The simplest definition of a cognitive bias is an inherent flaw in one's reasoning. The word “inherent” is of particular importance here as these flaws in thinking are programmed into all of us. That is, these flaws are unavoidable; even after you learn about them, it is incredibly difficult to avoid them. Daniel Kahneman, one of the individuals who pioneered the field of behavioral economics through his work with heurisitics (i.e., mental shortcuts) and cognitive biases, even stresses the insidiousness of these “mistakes” as they are eternally persistent. 

A more formal definition for a cognitive bias is a systematic pattern of deviation from the norm or rationality in judgment. The way in which an individual views the world is completely subjective as our senses (i.e., touch, taste, sight, sound, and smell) do not perfectly render the world around us. As a result, we can never be truly objective; this often times leads to inaccuracies in judgment, distortions in perception, illogical interpretation, or what is broadly called irrationality.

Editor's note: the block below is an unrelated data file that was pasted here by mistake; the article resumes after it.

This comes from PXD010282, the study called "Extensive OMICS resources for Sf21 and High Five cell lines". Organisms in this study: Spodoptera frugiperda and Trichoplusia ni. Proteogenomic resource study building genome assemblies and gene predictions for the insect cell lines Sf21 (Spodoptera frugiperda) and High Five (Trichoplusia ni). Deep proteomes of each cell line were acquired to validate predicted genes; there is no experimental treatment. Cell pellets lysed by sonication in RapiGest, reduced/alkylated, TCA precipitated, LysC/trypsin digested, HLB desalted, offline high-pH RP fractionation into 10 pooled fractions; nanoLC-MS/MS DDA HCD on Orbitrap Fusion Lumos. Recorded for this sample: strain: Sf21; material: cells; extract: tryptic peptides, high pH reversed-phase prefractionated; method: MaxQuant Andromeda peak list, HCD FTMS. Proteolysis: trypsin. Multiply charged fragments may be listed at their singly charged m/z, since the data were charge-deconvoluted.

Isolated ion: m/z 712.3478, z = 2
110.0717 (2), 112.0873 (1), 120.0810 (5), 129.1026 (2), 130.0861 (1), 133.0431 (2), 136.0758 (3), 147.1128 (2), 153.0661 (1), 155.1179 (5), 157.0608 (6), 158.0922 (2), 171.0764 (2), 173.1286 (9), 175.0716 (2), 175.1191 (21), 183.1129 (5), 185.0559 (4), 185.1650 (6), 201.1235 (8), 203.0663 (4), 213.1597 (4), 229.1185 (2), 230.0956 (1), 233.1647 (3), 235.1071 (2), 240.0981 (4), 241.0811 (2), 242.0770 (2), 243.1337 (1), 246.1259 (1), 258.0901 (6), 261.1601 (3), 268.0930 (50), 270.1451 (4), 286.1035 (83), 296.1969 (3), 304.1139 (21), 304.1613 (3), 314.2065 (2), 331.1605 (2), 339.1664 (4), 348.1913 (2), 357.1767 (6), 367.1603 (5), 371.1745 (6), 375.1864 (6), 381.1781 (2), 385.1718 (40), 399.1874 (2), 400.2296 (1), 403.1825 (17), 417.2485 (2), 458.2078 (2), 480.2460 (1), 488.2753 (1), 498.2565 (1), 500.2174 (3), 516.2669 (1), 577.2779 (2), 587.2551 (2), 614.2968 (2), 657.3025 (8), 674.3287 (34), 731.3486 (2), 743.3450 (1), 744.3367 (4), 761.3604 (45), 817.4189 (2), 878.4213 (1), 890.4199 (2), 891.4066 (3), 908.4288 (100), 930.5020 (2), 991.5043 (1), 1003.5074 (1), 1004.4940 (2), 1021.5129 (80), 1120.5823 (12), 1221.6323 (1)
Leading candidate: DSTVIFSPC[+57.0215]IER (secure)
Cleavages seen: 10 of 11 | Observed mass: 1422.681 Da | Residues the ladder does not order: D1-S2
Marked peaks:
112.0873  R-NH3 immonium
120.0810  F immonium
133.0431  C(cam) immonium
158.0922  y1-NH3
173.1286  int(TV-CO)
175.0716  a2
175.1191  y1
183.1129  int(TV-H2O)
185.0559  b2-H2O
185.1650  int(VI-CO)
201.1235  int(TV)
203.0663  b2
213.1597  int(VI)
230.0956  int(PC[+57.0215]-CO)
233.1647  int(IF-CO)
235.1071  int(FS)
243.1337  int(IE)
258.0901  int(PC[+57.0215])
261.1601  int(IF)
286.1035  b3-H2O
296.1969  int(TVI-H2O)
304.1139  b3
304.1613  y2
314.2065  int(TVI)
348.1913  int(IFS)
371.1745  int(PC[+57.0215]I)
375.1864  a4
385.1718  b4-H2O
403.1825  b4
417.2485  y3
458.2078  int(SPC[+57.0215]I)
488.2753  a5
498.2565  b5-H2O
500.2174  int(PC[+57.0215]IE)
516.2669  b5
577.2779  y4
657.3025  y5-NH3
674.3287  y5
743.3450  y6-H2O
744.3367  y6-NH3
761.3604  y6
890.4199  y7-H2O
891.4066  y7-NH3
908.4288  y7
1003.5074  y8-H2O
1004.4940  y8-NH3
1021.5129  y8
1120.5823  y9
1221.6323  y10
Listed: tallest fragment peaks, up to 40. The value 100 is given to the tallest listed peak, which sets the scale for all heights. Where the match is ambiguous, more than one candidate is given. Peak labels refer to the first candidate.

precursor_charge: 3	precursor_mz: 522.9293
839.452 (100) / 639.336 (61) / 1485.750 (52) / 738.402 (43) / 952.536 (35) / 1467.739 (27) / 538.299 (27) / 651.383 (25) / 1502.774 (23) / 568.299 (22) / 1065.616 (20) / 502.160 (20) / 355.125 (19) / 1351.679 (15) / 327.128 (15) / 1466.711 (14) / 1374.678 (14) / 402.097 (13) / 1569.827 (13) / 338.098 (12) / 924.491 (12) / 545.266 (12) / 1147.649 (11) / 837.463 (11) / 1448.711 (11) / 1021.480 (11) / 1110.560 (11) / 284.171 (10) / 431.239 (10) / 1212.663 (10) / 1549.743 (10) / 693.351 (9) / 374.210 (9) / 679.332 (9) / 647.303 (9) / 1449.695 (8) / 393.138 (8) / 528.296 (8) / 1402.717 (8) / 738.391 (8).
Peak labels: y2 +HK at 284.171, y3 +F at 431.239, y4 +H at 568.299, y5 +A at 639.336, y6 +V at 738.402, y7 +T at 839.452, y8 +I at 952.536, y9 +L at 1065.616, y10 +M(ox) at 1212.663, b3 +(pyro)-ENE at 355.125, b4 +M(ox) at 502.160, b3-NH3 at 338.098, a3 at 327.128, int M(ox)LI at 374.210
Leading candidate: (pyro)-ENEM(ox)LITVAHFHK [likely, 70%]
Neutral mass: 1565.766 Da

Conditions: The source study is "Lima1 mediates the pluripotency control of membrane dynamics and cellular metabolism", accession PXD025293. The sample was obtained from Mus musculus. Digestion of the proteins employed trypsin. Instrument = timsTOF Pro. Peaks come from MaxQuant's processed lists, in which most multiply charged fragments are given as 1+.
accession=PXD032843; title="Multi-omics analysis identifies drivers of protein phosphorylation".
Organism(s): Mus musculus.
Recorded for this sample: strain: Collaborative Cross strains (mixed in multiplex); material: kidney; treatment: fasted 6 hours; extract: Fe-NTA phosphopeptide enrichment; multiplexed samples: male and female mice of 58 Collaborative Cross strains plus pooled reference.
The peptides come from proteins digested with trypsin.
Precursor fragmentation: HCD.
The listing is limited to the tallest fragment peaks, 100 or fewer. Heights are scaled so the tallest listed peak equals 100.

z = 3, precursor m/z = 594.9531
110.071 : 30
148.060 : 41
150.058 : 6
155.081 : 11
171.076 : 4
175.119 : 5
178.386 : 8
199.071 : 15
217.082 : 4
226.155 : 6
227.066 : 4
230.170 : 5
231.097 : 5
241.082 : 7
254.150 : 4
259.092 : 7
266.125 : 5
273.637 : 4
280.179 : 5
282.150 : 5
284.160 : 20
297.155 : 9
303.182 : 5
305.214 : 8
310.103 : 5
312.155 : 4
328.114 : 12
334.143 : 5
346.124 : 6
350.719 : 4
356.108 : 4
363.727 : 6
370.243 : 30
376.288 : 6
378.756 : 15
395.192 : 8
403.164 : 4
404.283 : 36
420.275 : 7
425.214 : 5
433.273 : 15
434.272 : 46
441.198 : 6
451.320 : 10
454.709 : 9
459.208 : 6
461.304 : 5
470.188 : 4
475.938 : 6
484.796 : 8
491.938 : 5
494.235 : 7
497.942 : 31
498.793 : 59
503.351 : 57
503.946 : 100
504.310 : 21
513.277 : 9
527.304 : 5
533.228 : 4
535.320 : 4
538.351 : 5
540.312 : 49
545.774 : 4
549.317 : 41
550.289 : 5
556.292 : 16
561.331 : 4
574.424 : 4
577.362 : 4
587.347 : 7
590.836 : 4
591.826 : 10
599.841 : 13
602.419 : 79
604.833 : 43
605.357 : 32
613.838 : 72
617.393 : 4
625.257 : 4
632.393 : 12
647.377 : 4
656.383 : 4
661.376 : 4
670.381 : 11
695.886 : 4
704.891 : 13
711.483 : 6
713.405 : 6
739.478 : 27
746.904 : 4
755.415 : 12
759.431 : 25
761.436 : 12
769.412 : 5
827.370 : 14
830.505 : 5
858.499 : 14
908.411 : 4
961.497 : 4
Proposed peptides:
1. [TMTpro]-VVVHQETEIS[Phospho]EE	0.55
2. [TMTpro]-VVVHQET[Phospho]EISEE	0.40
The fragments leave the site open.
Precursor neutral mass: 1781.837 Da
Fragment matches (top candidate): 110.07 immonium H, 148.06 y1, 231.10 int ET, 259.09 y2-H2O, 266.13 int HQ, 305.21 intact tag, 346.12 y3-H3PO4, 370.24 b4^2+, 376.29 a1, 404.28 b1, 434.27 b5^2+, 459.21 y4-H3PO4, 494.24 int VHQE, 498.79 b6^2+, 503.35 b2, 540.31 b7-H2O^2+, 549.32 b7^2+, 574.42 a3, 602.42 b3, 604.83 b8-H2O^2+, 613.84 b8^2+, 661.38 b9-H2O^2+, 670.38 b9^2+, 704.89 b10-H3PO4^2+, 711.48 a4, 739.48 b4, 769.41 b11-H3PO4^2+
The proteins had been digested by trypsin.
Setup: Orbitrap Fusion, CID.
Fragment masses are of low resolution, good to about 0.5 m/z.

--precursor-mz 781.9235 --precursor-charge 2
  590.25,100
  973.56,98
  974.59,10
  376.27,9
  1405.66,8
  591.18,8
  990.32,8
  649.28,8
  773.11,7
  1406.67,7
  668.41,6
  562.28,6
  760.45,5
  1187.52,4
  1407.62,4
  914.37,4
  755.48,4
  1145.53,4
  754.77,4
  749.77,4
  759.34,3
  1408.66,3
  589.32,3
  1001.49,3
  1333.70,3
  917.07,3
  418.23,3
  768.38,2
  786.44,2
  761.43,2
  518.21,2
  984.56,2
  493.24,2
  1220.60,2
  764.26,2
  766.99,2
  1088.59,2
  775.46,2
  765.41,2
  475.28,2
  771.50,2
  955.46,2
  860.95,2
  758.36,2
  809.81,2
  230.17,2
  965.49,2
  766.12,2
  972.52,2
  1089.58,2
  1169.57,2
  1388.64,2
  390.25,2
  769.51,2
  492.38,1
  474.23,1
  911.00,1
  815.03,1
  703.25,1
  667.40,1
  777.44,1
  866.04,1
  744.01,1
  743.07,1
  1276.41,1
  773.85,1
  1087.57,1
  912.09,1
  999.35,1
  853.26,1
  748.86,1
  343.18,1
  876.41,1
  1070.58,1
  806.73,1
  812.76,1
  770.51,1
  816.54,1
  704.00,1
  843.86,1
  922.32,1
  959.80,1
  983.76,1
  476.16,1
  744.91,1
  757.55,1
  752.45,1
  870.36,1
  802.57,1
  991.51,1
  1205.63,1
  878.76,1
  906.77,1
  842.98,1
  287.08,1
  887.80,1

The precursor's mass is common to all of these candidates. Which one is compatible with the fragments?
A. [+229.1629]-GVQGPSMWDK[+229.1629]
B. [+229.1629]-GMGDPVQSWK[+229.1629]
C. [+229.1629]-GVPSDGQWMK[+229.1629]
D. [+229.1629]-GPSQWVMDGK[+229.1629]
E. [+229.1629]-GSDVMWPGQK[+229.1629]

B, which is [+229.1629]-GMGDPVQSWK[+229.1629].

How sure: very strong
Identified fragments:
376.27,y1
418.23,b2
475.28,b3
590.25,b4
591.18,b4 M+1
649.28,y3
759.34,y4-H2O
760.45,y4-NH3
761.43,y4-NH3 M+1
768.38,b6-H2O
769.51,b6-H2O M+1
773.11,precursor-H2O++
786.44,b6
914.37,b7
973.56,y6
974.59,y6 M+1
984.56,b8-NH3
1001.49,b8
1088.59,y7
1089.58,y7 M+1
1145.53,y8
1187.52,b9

Cognitive biases are our brain's way of taking “shortcuts” in decision making when timeliness outweighs the importance of accuracy. Moreover, they may lead to a more effective action in a given situation, while, in other instances, be a result of our brain's processing limitations.

There are many different types of cognitive biases out there and we won't address all of them within this blog. However, we will cover quite a number of the more salient ones. On your journey to critical thinking, it is imperative that you are well informed on cognitive biases.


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